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Re: if a>0, b>0, c>0, is a(b-c)=0? I. b-c = c-b II. b/c [#permalink]
30 Jun 2013, 06:37

fozzzy wrote:

For statement 2

we get b^2=c^2 then b^2 - C^2 = 0 >> (b-c) (b+c) = 0

Why is this manipulation incorrect?

That is not incorrect.

You get (b-c) (b+c) = 0 so one (or both) terms equal zero. However we know that both b and c are positive, so (b+c) is positive as well, so b-c=0 Hence a(b-c)=0 => sufficient _________________

It is beyond a doubt that all our knowledge that begins with experience.

Re: if a>0, b>0, c>0, is a(b-c)=0? I. b-c = c-b II. b/c [#permalink]
30 Jun 2013, 06:52

Zarrolou wrote:

That is not incorrect.

You get (b-c) (b+c) = 0 so one (or both) terms equal zero. However we know that both b and c are positive, so (b+c) is positive as well, so b-c=0 Hence a(b-c)=0 => sufficient

So basically B+C is just redundant information once we solve till that point? Hence that case is ignored and we focus on the second case? _________________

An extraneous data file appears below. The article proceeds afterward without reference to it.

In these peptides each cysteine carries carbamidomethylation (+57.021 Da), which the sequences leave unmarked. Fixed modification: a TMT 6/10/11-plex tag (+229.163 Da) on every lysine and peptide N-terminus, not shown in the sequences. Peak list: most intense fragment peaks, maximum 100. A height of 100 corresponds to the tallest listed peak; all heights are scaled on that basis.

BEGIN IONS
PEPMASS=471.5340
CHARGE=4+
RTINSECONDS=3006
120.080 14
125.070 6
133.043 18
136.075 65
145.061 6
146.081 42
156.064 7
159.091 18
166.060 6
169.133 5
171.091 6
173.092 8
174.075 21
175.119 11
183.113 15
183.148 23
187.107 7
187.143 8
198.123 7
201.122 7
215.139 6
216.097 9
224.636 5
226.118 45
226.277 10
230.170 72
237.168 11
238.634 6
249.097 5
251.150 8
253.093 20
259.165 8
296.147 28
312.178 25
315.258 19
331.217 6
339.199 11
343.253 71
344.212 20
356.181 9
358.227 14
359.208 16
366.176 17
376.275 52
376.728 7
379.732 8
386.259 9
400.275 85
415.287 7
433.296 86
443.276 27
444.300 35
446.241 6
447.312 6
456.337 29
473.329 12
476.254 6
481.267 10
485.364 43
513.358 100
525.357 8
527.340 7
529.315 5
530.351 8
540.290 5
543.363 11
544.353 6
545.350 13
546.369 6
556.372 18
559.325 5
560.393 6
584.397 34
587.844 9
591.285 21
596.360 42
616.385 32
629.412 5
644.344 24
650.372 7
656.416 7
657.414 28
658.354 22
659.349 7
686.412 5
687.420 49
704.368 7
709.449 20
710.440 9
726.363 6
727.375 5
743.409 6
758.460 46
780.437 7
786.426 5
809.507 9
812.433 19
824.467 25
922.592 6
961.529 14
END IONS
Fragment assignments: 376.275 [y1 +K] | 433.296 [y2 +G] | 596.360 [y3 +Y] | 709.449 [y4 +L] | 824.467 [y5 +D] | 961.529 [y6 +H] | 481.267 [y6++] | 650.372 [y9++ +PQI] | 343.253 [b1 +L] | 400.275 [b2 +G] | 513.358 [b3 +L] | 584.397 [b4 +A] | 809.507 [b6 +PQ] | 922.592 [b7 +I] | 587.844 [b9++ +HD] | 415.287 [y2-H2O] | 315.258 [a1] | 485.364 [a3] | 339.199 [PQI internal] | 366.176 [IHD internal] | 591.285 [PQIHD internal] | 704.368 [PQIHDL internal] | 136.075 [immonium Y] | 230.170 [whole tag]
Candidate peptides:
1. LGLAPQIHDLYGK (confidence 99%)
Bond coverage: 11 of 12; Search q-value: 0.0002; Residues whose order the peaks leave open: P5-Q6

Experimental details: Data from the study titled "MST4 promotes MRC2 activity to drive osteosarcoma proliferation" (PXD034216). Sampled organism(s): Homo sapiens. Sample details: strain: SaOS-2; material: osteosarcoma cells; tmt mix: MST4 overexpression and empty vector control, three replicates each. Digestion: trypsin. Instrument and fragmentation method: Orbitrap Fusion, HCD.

Re: if a>0, b>0, c>0, is a(b-c)=0? I. b-c = c-b II. b/c [#permalink]
30 Jun 2013, 06:56

1

This post received KUDOS

fozzzy wrote:

Zarrolou wrote:

That is not incorrect.

You get (b-c) (b+c) = 0 so one (or both) terms equal zero. However we know that both b and c are positive, so (b+c) is positive as well, so b-c=0 Hence a(b-c)=0 => sufficient

So basically B+C is just redundant information once we solve till that point? Hence that case is ignored and we focus on the second case?

I do not know what you mean by "redundant information", but yes: we know that b+c cannot be zero, so the other term (b-c) must be zero.

All we get from b^2-c^2=0 in this problem is that b-c=0 _________________

It is beyond a doubt that all our knowledge that begins with experience.